Egypt's interim government has authorised police to break up protests which have been continuing since Mohamed Morsi was removed from power, saying that officers will take "gradual steps" to disperse crowds.
Weeks-long rallies in support of the deposed president extended in Rabaa al-Adawiya and Nahda squares in Cairo early on Thursday morning, despite the interim leadership's warning.
"The continuation of the dangerous situation in Rabaa al-Adawiya and Nahda squares, and consequent terrorism and road blockages are no longer acceptable given the threat to national security," a statement from the interim government said on Wednesday, adding that it has told police to take "all necessary measures" to disperse crowds.
Elsewhere on Thursday, Germany's Guido Westerwelle, the first foreign minister to visit Egypt since Morsi was deposed, urged authorities to avoid "the appearance of selective justice".
Speaking alongside his Egyptian counterpart Nabil Fahmy, he said: "There is no justice of vengeance and no selective justice. There is law and it applies to everyone."
Earlier, authorities said they had referred the leader of the Muslim Brotherhood, Mohammed Badie, and two other senior movement officials to a court on charges of inciting violence.
Following the warning against rallies, the US State Department urged Egypt to respect the right of peaceful assembly.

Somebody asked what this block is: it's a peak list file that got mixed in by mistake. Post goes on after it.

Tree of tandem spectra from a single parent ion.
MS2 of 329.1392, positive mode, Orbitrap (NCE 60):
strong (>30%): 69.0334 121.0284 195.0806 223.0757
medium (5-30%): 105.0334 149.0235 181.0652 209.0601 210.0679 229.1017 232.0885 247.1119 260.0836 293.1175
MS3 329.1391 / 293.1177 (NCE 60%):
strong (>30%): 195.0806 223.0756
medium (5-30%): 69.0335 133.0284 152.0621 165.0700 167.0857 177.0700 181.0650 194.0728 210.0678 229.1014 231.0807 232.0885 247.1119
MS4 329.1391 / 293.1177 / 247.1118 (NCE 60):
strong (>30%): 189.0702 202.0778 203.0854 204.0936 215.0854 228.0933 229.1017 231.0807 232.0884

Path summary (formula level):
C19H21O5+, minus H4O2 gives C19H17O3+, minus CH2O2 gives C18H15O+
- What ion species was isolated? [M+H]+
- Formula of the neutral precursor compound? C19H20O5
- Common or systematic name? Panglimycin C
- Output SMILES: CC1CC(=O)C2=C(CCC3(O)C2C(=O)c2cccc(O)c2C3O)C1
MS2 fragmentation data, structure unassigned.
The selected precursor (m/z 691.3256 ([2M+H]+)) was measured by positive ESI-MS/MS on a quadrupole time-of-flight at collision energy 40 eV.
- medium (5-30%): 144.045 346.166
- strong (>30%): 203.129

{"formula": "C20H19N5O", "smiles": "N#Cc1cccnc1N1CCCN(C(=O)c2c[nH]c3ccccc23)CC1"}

"We have continued to urge the interim government, officials and security forces, to respect the right of peaceful assembly," deputy spokeswoman Marie Harf told a news briefing. "That obviously includes sit-ins."
Morsi's supporters have been camped out in both squares demanding his reinstatement since July 3 when he was removed from power by the military.
"The government has decided to take all necessary measures to confront and end these dangers, and tasks the interior minister to do all that is necessary in this regard, in accordance with the constitution and law," the interim leadership's statement read, without giving a timeline.
Al Jazeera’s Dorothy Parvaz, reporting from Cairo, said the announcement did not deter the protesters.
“Despite the Cabinet decision to clear the sit-ins, a steady stream of people is pouring into the already crowded Rabaa vigil in Nasr City," she said.
The interior ministry later clarified the statement, saying that police would take "gradual steps" to clear protesters.
Amnesty International said the decision to mandate security forces to end the pro-Morsi rallies is a "recipe for further bloodshed".
"Given the Egyptian security forces' record of policing demonstrations with the routine use of excessive and unwarranted lethal force, this latest announcement gives a seal of approval to further abuse," said Hassiba Hadj Sahraoui, deputy director for the Middle East and North Africa at Amnesty.
"The authorities as well as the security forces should start with an approach that avoids the use of force and is based on ‘methods of persuasion, negotiation and mediation’, as recommended by international standards," she added.
More than 200 people have been killed in weeks of violence since the army deposed Morsi.
EU envoy Bernadino Leon was in Cairo on Wednesday to press the mediation effort.
US Republican senators John McCain and Lindsey Graham said on Wednesday that they would also visit Egypt to help quell violence and press for elections.